Prussing plans $800,000 in budget cuts
URBANA — A week after the city council signed off on a quarter-cent sales tax increase, Mayor Laurel Prussing gave more details on how she plans to close an estimated $1.15 million gap in the city's $34.9 million operating budget before the end of the fiscal year next June.
She said on Monday night that she is planning for $811,500 worth of spending cuts to complement $343,000 in new revenue from the sales tax increase. Her plan includes holding employee health care costs to a minimum and lowering the amount the city planned to pay to police and fire pension funds.
Prussing said now is a good time to hold off on $214,000 worth of payments to those pension funds this year with stocks recovering. In recent years, the struggling stock market hurt the investment returns those funds typically receive.
But while the stock market recovers, Prussing said, the city is able to make the smaller contribution to keep pace with what the city will need to pay out pension benefits in the future.
"As long as the stock market is doing well, I wouldn't expect that we would have to do an increase in our contributions," Prussing said.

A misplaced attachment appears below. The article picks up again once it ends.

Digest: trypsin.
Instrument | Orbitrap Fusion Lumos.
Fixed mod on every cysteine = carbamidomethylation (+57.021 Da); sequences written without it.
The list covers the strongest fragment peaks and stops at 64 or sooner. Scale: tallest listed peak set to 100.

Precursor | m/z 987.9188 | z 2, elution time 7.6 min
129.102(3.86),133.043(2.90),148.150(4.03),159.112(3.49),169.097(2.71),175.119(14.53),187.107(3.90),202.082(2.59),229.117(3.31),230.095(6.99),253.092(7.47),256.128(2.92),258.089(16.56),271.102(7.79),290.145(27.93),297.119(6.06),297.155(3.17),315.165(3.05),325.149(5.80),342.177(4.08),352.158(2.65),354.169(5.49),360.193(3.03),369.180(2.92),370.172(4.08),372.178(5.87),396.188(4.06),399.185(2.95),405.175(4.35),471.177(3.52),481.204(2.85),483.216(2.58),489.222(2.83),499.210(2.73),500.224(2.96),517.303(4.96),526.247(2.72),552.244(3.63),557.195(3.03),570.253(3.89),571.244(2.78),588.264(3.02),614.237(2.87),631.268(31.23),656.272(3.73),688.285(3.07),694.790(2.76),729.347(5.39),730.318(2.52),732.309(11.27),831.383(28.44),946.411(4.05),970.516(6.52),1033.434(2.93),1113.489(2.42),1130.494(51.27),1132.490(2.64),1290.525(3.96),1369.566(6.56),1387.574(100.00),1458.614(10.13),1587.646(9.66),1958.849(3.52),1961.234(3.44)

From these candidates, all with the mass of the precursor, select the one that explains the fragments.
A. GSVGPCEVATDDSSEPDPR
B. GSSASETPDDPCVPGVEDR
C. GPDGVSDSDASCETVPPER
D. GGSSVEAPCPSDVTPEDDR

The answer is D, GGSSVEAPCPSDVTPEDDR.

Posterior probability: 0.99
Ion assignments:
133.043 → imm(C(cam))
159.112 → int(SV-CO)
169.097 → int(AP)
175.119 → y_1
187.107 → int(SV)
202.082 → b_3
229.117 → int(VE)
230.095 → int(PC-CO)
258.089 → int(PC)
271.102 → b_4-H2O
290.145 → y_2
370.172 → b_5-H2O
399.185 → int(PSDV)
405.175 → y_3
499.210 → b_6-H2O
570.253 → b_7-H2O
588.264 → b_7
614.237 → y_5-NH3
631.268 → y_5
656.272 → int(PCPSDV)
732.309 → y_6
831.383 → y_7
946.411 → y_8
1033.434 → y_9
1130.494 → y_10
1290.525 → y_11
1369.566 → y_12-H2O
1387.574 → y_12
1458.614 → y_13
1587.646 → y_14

She said the city's pension funds are in "good shape." That is because "we keep putting in the money that we're supposed to be putting in," Prussing said, adding that officials will examine how much they contribute to IMRF, too.
She also plans to reduce the $2.5 million employee health care budget by $500,000. She said the city budgeted $2.5 million last year but only spent $2 million, and she is hoping that is the case again this year.
"The biggest single thing that we can do is reduce our increase in health insurance to zero," Prussing said.
Other cuts include a three-month delay in filling three staff positions, which she says will save $56,000. That's in addition to $178,500 in spending cuts the city has already made in the public works and legal departments and at the police front desk.
The city is expecting to lose $1 million in property tax revenue after the state of Illinois approved tax exempt status for Carle Foundation Hospital earlier this year.
City council members on Monday night gave the initial go-ahead to spend $60,000 to replace an air conditioning unit that broke down in the city building in August. Prussing also plans to hire an information technologies director, a position that will cost the city $82,000.
Those contributed to the $1,154,500 budget gap, but Prussing said that issue can be solved between her proposed spending cuts and the $343,000 officials expect to collect from the new sales tax rate, which is effective Jan. 1.
That sales tax revenue is only half of what the city expects to collect in the future, as the quarter-cent increase takes effective halfway through the budget year, which runs from July to June.
"Obviously there are other ways to do this, but this is where my thinking is now," Prussing said.